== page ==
Fine-scale structure and cross-taxon congruence of bird and beetle assemblages in an old-growth boreal forest mosaic

Authors

  • Ermias T. Azeria,

    Corresponding author
    1. NSERC–Université Laval Industrial Research Chair in Silviculture and Wildlife, Département de Biologie, Université Laval, Pavillon Alexandre-Vachon, Québec (Québec), G1K 7P4, Canada,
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  • Daniel Fortin,

    1. NSERC–Université Laval Industrial Research Chair in Silviculture and Wildlife, Département de Biologie, Université Laval, Pavillon Alexandre-Vachon, Québec (Québec), G1K 7P4, Canada,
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  • Jérôme Lemaître,

    1. NSERC–Université Laval Industrial Research Chair in Silviculture and Wildlife, Département de Biologie, Université Laval, Pavillon Alexandre-Vachon, Québec (Québec), G1K 7P4, Canada,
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  • Philippe Janssen,

    1. NSERC–Université Laval Industrial Research Chair in Silviculture and Wildlife, Département de Biologie, Université Laval, Pavillon Alexandre-Vachon, Québec (Québec), G1K 7P4, Canada,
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  • Christian Hébert,

    1. Natural Resources Canada, Canadian Forest Service, Laurentian Forestry Centre, 1055 du P.E.P.S., PO Box 3800, Sainte-Foy, Québec, G1V 4C7, Canada,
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  • Marcel Darveau,

    1. NSERC–Université Laval Industrial Research Chair in Silviculture and Wildlife, Département de Biologie, Université Laval, Pavillon Alexandre-Vachon, Québec (Québec), G1K 7P4, Canada,
    2. Ducks Unlimited Canada, Québec (Québec), Canada, and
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  • Steven G. Cumming

    1. University Laval, Department of Forestry, Pavillon Abitibi-Price, Québec (Québec), G1V 0A6, Canada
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*Correspondence: Ermias Azeria, University Laval, Department of Biology, Pavillon Alexandre-Vachon, Québec, Québec, G1K 7P4, Canada.
E-mail: Ermias.azeria.1@ulaval.ca (Ermias.azeria@ekol.slu.se)

ABSTRACT

Aim  Nestedness occurs when species present in depauperate sites are subsets of those found in species-rich sites. The degree of congruence of site nestedness among different assemblages can inform commonalities of mechanisms structuring the assemblages. Well-nested assemblages may still contain idiosyncratic species and sites that notably depart from the typical assemblage pattern. Idiosyncrasy can arise from multiple processes, including interspecific interactions and habitat preferences, which entail different consequences for species co-occurrences. We investigate the influence of fine-scale habitat variation on nestedness and idiosyncrasy patterns of beetle and bird assemblages. We examine community-level and pairwise species co-occurrence patterns, and highlight the potential influence of interspecific interactions for assemblage structure.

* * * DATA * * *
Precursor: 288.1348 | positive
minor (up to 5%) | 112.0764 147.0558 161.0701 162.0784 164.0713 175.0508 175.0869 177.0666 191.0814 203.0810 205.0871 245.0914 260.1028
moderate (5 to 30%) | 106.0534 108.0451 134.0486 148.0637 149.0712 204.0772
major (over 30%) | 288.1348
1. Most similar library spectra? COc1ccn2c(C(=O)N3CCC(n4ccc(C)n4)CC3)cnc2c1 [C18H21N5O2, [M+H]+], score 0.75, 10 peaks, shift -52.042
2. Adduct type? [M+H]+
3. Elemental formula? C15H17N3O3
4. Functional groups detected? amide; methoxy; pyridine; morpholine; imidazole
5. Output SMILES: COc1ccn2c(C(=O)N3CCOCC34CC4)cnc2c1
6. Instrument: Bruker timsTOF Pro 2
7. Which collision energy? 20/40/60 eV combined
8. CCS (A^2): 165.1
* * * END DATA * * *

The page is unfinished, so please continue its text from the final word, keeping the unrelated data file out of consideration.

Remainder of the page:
Location  Côte-Nord region of Québec, Canada.

Methods  We sampled occurrences of ground-dwelling beetles, flying beetles and birds at sites within old-growth boreal forest. We examined the nestedness and idiosyncrasy of sites and sought relationships to habitat attributes. We analysed non-random species co-occurrence patterns at pairwise and community levels, using null model analysis and five ‘association’ indices.

Results  All three assemblages were significantly nested. There was limited congruence only between birds and flying beetles whose nestedness was related to canopy openness. For ground-dwelling beetles, nestedness was related to high stand heterogeneity and sapling density, whereas site idiosyncrasy was inversely related to structural heterogeneity. For birds, site idiosyncrasy increased with canopy cover, and most idiosyncratic species were closed-canopy specialists. In all assemblages, species idiosyncrasy was positively correlated with the frequency of negative pairwise associations. Species co-occurrence patterns were non-random, and for flying beetles and birds positive species pairwise associations dominated. Community-level co-occurrence summaries may not, however, always reflect these patterns.

Main conclusions  Nestedness patterns of different assemblages may not correlate, even when sampled at common locations, because of different responses to local habitat attributes. We found idiosyncrasy patterns indicating opposing habitat preferences, consistent with antagonistic interactions among species within assemblages. Analysis of such patterns can thus suggest the mechanisms generating assemblage structures, with implications for biodiversity conservation.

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